Icon counters by arguing that Octane’s reliance on Fogerty and Noxell is misplaced. Icon distinguishes Fogerty from this case, noting that the attorney fee provision of § 505 does not require a case to be exceptional, unlike § 285. With respect to Noxell, Icon concedes that the attorney’s fee provision of § 1117(a) of the Lanham Act is textually identical to § 285, but Icon argues that the D.C. Circuit’s approach is not universal and there is no consensus among the circuit courts on how to determine whether a case is exceptional under § 1117(a). Icon notes that there are circuit courts that require a showing of bad faith for a case to be considered exceptional.

Octane argues that the Brooks test violates a principle enunciated by the Supreme Court in Fogerty that, for purposes of awarding attorney fees, a court should apply the same standard to a prevailing plaintiff as it applies to a prevailing defendant. Octane argues that the Brooks test makes it more difficult for accused infringers to recover attorney fees than for patent holders. Octane notes that, under Brooks, an accused infringer must show that the case is objectively baseless and that the patent holder brought the case in bad faith. Meanwhile, Octane contends, a patent holder need only show that there was a high likelihood of infringement and that the infringer was reckless in ignoring that likelihood.

Icon counters that the Federal Circuit has construed the two standards to be identical. Icon argues that the objective baselessness standard for prevailing accused infringers includes the same evaluations as the objective recklessness standard for prevailing patent holders. Further, Icon argues that Octane is mistaken in presuming that an accused infringer can only recover attorney fees by a showing of bad faith and objective baselessness. Icon argues that, under Brooks, a district court may also award attorney fees to a prevailing accused infringer by showing that patent holder engaged in fraud, litigation misconduct, violating Rule 11 of the Federal Rules of Civil Procedure, or another similar infraction.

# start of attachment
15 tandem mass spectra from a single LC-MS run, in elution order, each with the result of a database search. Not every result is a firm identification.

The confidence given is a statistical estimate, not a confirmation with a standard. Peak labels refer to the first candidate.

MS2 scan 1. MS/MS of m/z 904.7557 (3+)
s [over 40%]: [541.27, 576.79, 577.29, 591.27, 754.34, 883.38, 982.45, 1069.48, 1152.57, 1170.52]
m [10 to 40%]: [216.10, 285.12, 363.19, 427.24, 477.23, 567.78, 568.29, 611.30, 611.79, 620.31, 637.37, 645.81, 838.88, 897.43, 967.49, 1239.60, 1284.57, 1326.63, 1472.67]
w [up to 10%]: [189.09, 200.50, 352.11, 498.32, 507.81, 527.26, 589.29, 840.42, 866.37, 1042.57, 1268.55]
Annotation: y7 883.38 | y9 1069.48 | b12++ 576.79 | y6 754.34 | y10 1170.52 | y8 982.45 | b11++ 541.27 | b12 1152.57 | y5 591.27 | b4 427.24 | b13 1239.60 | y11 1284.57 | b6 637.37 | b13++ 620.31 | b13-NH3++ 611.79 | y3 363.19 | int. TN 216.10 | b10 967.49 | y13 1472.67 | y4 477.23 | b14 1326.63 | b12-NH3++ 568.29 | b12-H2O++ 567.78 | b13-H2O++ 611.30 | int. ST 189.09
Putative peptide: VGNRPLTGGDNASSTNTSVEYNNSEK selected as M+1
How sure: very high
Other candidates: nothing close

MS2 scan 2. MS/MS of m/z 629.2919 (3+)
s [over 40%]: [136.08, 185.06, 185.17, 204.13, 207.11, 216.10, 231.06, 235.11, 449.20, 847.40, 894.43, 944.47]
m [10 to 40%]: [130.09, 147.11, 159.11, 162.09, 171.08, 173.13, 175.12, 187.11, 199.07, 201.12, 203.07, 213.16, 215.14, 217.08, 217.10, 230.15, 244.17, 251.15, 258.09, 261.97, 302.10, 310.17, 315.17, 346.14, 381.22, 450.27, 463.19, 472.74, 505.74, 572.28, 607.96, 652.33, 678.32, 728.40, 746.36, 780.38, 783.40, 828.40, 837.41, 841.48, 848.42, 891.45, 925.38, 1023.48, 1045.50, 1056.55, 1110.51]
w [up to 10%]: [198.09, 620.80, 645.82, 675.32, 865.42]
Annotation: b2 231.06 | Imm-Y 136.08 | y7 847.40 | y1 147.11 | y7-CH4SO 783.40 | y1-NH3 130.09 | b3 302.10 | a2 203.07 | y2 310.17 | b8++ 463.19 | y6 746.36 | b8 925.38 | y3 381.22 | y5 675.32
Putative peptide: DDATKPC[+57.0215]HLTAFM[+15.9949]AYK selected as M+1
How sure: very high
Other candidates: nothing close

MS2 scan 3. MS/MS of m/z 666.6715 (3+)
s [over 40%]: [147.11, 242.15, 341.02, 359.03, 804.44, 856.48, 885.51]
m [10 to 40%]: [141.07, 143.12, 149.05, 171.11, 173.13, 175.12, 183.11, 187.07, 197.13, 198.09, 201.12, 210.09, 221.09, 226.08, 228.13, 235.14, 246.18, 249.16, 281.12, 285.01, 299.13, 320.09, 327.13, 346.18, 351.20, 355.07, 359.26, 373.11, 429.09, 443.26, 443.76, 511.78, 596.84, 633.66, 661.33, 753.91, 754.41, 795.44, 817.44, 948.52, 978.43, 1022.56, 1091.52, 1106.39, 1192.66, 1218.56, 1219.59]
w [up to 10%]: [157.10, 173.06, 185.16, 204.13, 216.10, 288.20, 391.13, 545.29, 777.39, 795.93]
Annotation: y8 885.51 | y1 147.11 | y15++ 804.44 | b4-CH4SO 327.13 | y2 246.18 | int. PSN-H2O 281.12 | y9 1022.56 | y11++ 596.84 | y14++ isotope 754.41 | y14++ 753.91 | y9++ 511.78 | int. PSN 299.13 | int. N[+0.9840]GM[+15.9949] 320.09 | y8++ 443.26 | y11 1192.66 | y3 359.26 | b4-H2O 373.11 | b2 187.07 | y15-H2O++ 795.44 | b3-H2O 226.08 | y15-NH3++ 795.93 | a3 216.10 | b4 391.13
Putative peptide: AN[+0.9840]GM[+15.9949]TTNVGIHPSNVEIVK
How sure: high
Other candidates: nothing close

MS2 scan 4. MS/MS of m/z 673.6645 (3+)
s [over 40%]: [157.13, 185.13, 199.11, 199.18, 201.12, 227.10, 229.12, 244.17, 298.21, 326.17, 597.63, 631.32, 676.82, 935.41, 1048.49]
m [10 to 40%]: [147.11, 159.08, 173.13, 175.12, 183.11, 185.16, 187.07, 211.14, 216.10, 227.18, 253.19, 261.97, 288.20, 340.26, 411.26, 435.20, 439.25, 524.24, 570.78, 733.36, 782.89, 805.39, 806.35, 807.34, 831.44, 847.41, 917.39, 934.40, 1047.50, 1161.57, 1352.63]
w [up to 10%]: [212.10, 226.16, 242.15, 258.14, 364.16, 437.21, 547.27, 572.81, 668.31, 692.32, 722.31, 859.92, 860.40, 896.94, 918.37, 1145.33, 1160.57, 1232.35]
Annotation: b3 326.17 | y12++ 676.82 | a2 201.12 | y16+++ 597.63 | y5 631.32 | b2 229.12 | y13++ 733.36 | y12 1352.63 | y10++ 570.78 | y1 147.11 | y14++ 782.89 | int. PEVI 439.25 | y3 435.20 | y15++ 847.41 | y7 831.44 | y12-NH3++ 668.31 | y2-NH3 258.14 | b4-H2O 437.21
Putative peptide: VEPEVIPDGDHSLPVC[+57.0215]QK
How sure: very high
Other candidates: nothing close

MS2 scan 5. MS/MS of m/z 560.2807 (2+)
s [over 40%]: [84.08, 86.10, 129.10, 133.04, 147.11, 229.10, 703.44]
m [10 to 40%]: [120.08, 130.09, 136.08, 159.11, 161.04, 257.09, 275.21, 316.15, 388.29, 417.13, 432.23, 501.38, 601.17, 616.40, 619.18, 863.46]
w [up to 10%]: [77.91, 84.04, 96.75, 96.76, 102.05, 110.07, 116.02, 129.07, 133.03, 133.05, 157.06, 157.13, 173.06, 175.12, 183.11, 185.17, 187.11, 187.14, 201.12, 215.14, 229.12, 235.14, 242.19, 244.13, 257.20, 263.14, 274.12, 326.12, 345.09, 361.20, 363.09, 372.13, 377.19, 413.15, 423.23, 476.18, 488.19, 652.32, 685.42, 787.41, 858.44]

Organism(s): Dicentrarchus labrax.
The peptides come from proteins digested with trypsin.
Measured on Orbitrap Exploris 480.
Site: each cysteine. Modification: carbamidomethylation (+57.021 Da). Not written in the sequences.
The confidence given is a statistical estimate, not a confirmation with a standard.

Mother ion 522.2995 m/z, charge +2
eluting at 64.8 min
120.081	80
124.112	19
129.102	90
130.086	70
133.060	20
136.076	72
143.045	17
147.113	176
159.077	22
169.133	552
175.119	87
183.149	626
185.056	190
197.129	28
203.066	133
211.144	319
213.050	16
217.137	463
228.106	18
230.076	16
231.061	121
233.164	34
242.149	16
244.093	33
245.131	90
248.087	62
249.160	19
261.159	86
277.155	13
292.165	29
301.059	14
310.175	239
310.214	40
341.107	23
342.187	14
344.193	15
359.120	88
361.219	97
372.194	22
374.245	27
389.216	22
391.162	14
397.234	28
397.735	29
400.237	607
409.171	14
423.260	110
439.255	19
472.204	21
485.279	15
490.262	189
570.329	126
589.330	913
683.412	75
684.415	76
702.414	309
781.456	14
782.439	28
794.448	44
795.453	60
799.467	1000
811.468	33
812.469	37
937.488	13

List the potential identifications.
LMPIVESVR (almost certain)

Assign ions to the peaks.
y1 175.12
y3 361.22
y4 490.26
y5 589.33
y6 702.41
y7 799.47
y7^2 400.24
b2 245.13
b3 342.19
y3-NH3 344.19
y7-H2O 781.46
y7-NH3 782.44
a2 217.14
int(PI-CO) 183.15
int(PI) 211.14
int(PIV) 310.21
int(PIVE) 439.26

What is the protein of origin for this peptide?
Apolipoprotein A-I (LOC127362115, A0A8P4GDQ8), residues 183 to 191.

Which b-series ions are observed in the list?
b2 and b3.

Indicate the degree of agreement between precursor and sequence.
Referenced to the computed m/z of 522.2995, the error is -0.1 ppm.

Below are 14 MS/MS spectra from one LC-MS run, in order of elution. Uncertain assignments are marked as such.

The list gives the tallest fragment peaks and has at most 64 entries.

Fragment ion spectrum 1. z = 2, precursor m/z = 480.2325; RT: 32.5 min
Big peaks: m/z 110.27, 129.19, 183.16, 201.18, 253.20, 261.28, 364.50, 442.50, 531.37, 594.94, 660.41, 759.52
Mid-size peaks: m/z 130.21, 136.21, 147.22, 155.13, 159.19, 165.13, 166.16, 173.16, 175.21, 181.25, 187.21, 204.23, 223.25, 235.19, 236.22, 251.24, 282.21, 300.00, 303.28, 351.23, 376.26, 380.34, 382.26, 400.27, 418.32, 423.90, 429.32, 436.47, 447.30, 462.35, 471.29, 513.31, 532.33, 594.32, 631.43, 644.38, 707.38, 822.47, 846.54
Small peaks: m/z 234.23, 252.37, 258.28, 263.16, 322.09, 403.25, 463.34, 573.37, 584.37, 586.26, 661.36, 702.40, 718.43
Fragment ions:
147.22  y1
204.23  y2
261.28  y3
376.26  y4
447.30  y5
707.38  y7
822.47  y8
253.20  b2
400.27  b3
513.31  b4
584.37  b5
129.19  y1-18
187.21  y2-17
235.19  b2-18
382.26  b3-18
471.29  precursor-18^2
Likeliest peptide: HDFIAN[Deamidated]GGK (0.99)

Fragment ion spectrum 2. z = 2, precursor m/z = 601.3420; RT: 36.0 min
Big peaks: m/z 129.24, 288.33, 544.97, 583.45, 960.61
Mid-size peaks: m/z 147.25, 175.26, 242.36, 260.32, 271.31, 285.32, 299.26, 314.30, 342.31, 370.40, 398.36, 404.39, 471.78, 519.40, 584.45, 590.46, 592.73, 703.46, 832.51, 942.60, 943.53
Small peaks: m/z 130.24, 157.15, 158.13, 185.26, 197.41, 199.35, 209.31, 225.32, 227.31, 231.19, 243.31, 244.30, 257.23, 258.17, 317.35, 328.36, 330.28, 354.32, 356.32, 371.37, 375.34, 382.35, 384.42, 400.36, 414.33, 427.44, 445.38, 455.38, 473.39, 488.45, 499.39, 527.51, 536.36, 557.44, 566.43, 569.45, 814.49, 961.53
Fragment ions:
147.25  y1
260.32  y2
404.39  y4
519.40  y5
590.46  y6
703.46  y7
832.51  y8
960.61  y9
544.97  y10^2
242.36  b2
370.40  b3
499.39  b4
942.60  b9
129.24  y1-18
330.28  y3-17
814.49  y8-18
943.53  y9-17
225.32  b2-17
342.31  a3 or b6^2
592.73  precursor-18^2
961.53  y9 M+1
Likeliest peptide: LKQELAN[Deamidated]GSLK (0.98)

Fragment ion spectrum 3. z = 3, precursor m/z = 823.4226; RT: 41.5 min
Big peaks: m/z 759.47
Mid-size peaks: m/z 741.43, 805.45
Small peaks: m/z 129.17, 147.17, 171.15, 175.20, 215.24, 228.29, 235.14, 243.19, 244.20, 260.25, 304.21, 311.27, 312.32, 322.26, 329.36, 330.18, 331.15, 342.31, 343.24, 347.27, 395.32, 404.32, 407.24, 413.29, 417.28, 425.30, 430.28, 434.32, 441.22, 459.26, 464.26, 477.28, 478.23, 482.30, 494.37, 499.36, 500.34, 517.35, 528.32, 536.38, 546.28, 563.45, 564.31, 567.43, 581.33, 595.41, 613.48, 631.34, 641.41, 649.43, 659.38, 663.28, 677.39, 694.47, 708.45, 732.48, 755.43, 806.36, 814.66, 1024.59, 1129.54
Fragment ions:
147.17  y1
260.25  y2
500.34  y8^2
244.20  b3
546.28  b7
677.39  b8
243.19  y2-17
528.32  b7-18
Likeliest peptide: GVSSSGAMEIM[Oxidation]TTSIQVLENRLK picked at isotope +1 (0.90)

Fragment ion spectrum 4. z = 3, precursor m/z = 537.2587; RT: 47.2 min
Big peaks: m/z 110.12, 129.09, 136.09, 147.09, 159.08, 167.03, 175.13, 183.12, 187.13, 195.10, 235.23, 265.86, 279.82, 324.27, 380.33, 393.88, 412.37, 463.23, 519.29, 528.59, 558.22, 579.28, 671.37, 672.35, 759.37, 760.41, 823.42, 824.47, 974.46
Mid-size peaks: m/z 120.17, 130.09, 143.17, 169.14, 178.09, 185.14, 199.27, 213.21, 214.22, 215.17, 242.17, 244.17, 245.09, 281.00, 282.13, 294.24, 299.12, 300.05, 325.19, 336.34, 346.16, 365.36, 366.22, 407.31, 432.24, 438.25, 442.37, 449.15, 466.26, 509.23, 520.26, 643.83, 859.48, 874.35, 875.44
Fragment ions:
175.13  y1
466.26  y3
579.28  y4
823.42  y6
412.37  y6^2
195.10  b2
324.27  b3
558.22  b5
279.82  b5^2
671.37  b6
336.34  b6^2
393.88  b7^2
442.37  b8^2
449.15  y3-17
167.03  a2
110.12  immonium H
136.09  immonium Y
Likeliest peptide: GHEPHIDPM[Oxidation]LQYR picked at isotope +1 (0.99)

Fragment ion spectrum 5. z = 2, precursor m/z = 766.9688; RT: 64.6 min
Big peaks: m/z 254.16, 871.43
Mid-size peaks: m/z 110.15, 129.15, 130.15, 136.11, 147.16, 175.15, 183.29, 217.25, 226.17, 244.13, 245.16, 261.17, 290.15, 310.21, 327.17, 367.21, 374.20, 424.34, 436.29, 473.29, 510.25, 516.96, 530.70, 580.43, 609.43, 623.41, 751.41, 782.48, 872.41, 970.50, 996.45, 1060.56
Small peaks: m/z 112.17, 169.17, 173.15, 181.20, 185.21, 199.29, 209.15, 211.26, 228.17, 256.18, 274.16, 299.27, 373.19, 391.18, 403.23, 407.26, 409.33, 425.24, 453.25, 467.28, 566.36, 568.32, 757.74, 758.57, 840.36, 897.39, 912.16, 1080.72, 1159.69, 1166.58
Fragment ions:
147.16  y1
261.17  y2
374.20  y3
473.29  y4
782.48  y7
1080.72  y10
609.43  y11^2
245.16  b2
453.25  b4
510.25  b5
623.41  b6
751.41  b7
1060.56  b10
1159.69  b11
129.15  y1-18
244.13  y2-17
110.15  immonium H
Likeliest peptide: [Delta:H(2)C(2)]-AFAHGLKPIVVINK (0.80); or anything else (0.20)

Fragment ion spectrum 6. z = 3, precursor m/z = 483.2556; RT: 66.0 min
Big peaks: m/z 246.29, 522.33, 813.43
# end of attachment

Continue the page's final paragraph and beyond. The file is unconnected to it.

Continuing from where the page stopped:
Icon argues that Octane mistakenly presumes that the two-prong test is the only standard for determining whether a case is exceptional under the Federal Circuit’s rule. Icon notes that the two-prong test only applies if patent or litigation misconduct does not otherwise render a case exceptional. That is, Icon argues that a showing of bad faith is only required where such misconduct is absent.

Octane counters by arguing that the Federal Circuit’s rule essentially renders § 285 superfluous because a district court already possesses the inherent authority to award attorney fees where a litigant engaged in patent or litigation misconduct or has brought the case in bad faith. Octane argues that interpreting § 285 to be superfluous violates the principle of statutory construction that a court should not interpret a statute to have no effect. As such, Octane insists that a showing of bad faith should not be required in order for a case to be “exceptional” under § 285.